I rubbed my eyes a little harder, catching a glimpse of three ceramic mugs lined up in a row. Each had an identically-knitted sweater sleeve that buttoned just below an ear-shaped handle. I yawned and watched as the mug turned into a paint streak behind my damp eyelashes. I wondered if the three tea packets, all wrapped in foil and glistening underneath my lamplight, would actually help block the insistent clamoring in my head and around my room. I have heard tea is good for tranquility, so I brought some to prove it. It was an experiment of sorts. A tea test.
The packets were cold to the touch. Their rippled edges could have easily left papercuts that would send a jolt up my forearm to accompany my mind’s thunder. I grabbed a packet — Earl Grey, a quintessentially British black tea wrapped in blue and silver. I promptly pushed it against my nose to catch its calming, quieting scent. But Earl Grey is unfamiliar to me, so I didn’t know exactly what to smell for. If anything, it was the vague scent of foil.
I feel like I should know Earl Grey. The tea absolutely, but also the man. I bet he is a suave tea aficionado. In another life, Earl would take me across the sunbaked region of Calabria in Italy, where I could pick overripe olives and oranges while he collected bergamot oil for his tea. He would bathe his tea leaves in citrus and pour the mixture into my mug. One sip is enough for a bitter yet pleasant orange rind flavor to coat the roof of my mouth. As the summer sun falls, we would sit on the beach opposite the sea without a word, watching the waves crash against the shoreline. It’s a dream elixir that’s critical during a year stuck inside, and it’s one I can always look toward when I’m in need of an adventure.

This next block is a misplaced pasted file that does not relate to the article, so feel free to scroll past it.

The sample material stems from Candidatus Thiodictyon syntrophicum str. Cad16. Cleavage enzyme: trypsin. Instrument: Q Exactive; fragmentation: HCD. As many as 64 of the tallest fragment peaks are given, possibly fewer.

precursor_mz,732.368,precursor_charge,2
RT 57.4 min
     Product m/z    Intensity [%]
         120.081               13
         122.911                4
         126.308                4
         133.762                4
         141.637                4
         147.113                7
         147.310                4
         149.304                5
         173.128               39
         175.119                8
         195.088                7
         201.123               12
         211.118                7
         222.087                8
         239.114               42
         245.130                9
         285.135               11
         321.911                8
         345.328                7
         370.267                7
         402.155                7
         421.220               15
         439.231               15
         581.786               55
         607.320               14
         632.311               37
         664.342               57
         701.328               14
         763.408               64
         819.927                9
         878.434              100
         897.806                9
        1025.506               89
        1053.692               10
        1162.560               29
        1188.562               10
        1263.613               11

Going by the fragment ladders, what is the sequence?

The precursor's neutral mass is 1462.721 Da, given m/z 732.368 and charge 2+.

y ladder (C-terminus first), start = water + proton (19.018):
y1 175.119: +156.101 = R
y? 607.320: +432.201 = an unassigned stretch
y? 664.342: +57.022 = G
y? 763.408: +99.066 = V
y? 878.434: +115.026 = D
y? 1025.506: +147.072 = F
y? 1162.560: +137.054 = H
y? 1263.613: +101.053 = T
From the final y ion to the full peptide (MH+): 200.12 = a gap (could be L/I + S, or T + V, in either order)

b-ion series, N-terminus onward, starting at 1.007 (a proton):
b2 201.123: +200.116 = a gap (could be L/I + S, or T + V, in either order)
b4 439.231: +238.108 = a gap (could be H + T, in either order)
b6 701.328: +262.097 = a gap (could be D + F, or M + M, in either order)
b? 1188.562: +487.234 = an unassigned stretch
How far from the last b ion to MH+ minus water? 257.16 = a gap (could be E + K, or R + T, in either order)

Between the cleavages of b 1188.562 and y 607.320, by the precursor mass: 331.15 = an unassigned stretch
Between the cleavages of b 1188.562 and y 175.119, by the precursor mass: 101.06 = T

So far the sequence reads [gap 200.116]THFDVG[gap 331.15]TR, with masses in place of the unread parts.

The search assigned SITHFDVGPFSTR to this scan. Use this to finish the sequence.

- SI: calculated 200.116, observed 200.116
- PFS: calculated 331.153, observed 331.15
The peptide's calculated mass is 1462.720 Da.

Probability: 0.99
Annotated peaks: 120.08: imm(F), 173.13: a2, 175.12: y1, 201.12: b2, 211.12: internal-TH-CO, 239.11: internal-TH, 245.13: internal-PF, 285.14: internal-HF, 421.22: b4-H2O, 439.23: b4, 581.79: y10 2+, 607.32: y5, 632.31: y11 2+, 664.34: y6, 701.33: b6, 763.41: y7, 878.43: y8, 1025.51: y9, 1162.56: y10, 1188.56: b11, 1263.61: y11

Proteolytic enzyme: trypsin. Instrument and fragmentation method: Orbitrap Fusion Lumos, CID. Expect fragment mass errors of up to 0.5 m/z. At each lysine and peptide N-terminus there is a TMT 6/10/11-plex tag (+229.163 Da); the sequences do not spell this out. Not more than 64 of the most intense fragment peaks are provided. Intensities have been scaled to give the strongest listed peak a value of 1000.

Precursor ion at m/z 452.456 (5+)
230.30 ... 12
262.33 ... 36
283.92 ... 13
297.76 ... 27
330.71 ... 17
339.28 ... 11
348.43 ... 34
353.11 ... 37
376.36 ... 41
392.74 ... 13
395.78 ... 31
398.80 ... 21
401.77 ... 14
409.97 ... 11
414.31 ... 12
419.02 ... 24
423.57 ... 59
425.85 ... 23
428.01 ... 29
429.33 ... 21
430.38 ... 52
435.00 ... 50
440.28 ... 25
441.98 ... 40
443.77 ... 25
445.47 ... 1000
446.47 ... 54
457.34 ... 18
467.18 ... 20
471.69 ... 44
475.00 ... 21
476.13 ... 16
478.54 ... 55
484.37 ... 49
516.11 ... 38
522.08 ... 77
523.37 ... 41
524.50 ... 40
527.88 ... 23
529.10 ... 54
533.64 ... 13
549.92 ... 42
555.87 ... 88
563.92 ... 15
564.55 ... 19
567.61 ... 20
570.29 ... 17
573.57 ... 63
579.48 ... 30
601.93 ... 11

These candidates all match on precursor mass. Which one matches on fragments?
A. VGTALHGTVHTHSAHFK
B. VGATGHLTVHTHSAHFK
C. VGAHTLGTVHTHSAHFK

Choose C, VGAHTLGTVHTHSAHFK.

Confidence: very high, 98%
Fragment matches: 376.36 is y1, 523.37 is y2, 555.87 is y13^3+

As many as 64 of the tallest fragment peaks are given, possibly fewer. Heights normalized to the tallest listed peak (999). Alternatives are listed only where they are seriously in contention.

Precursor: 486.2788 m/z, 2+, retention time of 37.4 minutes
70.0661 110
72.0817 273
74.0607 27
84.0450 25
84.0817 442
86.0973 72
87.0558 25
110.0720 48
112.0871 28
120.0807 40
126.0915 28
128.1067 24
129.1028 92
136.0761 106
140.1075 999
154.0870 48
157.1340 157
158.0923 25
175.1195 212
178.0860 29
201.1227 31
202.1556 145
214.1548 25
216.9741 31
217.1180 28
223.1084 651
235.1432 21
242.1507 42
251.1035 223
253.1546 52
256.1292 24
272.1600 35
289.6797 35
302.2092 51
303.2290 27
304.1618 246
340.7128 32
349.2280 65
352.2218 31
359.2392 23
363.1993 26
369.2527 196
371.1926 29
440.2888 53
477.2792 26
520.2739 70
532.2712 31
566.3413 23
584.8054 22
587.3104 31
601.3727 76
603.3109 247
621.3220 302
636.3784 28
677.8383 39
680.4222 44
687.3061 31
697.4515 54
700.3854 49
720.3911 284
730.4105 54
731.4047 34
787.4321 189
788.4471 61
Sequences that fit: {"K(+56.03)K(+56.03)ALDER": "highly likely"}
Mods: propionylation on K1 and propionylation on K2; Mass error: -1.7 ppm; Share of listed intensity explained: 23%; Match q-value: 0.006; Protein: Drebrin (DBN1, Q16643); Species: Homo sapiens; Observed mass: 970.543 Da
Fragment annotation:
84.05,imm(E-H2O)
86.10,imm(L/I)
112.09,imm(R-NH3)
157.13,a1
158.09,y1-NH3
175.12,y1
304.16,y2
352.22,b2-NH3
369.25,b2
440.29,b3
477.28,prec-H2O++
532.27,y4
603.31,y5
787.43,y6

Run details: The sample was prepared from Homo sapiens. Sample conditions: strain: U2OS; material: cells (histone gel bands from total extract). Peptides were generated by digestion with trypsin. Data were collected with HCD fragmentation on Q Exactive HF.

After a few sips of Earl, I moved on to green tea. Evidently, small, budding tea leaves are picked during springtime. The tea brings me back to spring days gone by. Last year, I took on the Al Buehler trail for the umpteenth time. To keep a steady pace, my feet hit the mud and matched the rhythmic beat of my breath. I remember trailing behind an actual runner, hoping they would motivate me to better my mile time. In a matter of minutes, they became a distant flicker, and I ended up standing still with the bottom of my palms pressed firmly above my knees, gasping for air. I looked up for excuses but only saw green leaves rustle in the wind. I looked down for answers and only saw drops of sweat splattered against my dirt-stained shoes. I felt defeated and trudged back home, but I knew a green tea could bring my spirits up. The drink tasted like an unsalted, earthy vegetable soup with a tinge of sweetness that slowed my deep breaths. It’s a healthy antioxidant fuel that keeps me in the present when I stray too far forward.
After green tea, I ended with cozy chamomile’s modest yellow packet in my hands. Chamomile, composed solely of crushed daisies, was a past love’s favorite. Back then, the tea smelled like a bouquet, and the unconfined steam fogged up our glasses. Seeing clearly didn’t matter. We had spent three years blinded, telling ourselves that all relationships are tested. But over that time, our white petals were picked off one by one and crushed until the truth hit us both on an autumn afternoon. We sat outside that day, tearing up patches of overgrown grass with one hand while gripping a mug handle in the other. We took our glasses off, and we drank one last time to feel the soothing drops of lemon and honey. With the breakup already done, the two of us reminisced on happy times and rued the ones that got us to where we were. We shared one final kiss, and she departed with an empty mug.
I knocked back the last trickle of cozy chamomile to relive the lingering memory. My fingers interlocked around the mug’s woolen sleeve, and I leaned into my computer chair. My experiment — my tea test — was complete, and all I could do was look at my lamp and nod. It was like a lighthouse beacon navigating vessels foreign, familiar and forgotten. I sailed back to reality and landed in a quiet, quiet room.